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About vol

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  1. Thank you. I like trs80gp very much, IMHO the idea to keep the base disks inside emulator is really fantastic. Aton CP/M has also a special call to read the system timer, this call is described in the manual (page 30 in the pdf-file). I use this call in my program. It is still interesting why Aton CP/M timing discrepancy is much larger than PT CP/M. I still have tiny doubts about this. I can't still understand how can the model II be slightly faster than the model 4p? Maybe it is because of more frequent interrupt rate under TRSDOS62? Some results from real hardware can really help me much. Anyway I am gathering timings for 100, 1000, and 3000 pi-digits computation. Under Pickles and Trout CP/M using trs80gp, I got 100 - 1.62 s 1000 - 146.65 s 3000 - 1313.34 s However we know that the emu is not 100% accurate for the model II timings...
  2. Thank you very much. I've just started a new thread about the model II timings... I doubt that PM and Aton CP/M use 30 Hz frequency, IMHO they rather use the CTC but I am not 100% sure.
  3. I have run several timing tests. I used a calculator program that computes digits of the number pi. I let it compute 1000 digits under trs80gp. Results are the next: the model II, PT CP/M the model II, Aton CP/M the model 4, TRSDOS62 the model 4p, TRSDOS62 You can notice that the model 4/4p shows equal timings from the emu and from my stopwatch. The stopwatch timings are a bit greater because of the natural delay for a human reaction. However timings from the model II show noticeable difference between the emu and stopwatch results. This difference is much greater for Aton CP/M than for PT CP/M. The PM CP/M manual claims that accuracy of timer must be very high (higher than 99.9%) but we have about 2.4% difference. Aton CP/M always show the current time in the top-right corner of a display but my tests show that this doesn't affect the timing difference in a noticeable way. The results also show that the model II is faster than the model 4p and that looks rather implausible because the model II uses 4 MHz clock and the model 4p uses 4.06 MHz. Would anyone like to try running the calculator on real hardware? It can help to find out the truth. I have attached a zip-archive which contains the programs to run. I clear the screen with CLS before the calculator invocation - this makes things slightly faster. Thank you in advance. pitest.zip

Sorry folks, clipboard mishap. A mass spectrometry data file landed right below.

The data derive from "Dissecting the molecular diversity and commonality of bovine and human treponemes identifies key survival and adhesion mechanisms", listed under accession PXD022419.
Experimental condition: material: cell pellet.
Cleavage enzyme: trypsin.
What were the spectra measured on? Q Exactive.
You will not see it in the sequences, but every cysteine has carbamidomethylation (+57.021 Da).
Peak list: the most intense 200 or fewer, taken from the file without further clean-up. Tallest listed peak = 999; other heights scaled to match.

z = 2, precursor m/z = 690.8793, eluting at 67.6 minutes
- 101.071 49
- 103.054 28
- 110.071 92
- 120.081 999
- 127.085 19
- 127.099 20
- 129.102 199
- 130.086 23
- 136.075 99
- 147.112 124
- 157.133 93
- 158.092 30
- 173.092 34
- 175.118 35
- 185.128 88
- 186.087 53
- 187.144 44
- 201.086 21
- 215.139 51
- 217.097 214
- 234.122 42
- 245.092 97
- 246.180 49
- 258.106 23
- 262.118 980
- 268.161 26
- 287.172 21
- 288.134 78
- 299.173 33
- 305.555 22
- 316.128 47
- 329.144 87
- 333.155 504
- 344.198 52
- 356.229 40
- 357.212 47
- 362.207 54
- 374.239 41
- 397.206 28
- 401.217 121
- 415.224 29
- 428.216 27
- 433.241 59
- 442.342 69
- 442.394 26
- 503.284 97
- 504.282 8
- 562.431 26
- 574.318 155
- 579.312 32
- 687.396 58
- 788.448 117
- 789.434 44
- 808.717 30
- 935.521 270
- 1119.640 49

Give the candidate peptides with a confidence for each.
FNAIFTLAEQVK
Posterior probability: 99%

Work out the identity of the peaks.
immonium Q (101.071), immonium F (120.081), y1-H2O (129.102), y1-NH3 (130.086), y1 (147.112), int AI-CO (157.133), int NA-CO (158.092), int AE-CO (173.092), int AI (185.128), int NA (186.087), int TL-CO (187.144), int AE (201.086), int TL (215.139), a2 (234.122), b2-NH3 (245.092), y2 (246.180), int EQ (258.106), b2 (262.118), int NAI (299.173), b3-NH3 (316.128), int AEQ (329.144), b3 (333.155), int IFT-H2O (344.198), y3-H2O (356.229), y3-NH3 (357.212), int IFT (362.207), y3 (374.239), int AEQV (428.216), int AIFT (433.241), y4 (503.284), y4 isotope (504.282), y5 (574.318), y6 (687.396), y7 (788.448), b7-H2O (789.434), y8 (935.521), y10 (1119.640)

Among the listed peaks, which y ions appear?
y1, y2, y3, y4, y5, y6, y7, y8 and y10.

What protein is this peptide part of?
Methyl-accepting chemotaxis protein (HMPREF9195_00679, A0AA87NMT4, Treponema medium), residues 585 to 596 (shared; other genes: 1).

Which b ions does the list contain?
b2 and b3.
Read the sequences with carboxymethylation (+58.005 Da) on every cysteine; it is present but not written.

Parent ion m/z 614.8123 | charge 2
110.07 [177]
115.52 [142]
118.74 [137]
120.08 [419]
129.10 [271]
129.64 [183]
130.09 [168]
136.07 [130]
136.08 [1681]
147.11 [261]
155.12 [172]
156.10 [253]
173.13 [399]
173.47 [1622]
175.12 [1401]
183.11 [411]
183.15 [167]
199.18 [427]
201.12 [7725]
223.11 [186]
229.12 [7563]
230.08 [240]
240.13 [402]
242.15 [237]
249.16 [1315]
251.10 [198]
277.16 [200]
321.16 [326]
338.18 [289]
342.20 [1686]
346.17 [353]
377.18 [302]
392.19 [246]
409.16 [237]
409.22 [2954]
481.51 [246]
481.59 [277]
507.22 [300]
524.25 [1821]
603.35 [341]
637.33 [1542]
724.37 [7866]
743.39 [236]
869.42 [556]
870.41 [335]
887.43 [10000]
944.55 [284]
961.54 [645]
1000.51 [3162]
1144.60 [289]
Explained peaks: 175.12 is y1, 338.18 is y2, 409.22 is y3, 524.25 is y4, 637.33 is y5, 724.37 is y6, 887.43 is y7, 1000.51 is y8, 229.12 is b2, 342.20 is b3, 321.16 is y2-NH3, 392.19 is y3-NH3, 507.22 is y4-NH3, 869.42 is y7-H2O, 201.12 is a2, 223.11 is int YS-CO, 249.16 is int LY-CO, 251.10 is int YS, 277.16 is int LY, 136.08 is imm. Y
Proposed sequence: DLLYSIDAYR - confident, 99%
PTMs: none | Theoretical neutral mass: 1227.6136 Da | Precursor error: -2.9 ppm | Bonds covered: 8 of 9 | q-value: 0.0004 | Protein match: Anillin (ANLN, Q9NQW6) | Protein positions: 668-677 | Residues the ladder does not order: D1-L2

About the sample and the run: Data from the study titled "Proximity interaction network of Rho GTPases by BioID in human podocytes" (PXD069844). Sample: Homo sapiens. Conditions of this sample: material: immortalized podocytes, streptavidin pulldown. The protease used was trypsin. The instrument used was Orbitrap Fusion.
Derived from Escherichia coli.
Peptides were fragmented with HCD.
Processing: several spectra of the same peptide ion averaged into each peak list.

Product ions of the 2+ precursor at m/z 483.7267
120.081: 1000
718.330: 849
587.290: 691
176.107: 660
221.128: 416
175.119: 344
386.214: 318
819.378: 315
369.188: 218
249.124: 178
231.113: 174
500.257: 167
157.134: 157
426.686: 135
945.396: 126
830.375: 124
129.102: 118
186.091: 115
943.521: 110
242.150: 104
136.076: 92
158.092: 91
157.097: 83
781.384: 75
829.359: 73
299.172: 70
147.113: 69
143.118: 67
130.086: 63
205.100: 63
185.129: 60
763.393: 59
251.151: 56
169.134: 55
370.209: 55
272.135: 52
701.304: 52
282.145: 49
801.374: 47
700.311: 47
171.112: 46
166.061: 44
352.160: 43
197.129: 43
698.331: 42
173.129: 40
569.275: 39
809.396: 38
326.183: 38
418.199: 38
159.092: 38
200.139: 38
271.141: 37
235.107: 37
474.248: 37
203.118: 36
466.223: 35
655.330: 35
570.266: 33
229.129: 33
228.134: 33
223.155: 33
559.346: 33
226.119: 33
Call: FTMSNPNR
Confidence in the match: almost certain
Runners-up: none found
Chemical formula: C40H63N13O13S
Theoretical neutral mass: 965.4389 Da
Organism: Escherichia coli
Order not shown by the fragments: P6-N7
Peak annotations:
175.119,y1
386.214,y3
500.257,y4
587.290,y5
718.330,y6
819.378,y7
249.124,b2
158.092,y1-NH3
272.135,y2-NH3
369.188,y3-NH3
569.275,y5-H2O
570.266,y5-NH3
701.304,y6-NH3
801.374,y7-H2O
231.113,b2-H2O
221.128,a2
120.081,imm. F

4. Thanks to your information I could make some progress. I have found out that the best way to transfer binary data to the trs80gp emulating the model II under CP/M is to use DDT. I use the next tiny script that produces a text for DDT that I paste into the emu. od -v -A n -t x1 FILE.com | awk 'BEGIN {print "s100"} { for (i = 1; i <= NF; i++) { n++; print $i } } END { print ".\ng0\nsave", int((n + 255)/256), "'$2'"}' > FILE.ddt This allows me to do some timing tests. Their results show that there is a problem: timings I get from the emulator do not quite match timings I get from my stopwatch. I did the same tests for the emulated models I, III, and 4 - the timings are absolutely identical there. I did my tests under Pickles and Trout CP/M, and under Aton CP/M. There may be several options: 1) documentation about these OS is not correct. It claims that these systems use 10 ms (100 Hz) timers, maybe the frequency is actually slightly less. I use documented function calls to get data from timers; 2) trs80gp is not 100% accurate emulating the CTC; 3) ... I am going to publish my results soon. It is sad that I still can't find a way to use a timer under TRSDOS20A. I don't want to program hardware because it may corrupt the system. Maybe I can find a way to use the system interrupt handler at 43bh but IMHO it would be better to do these things in a more documented and less hacky way.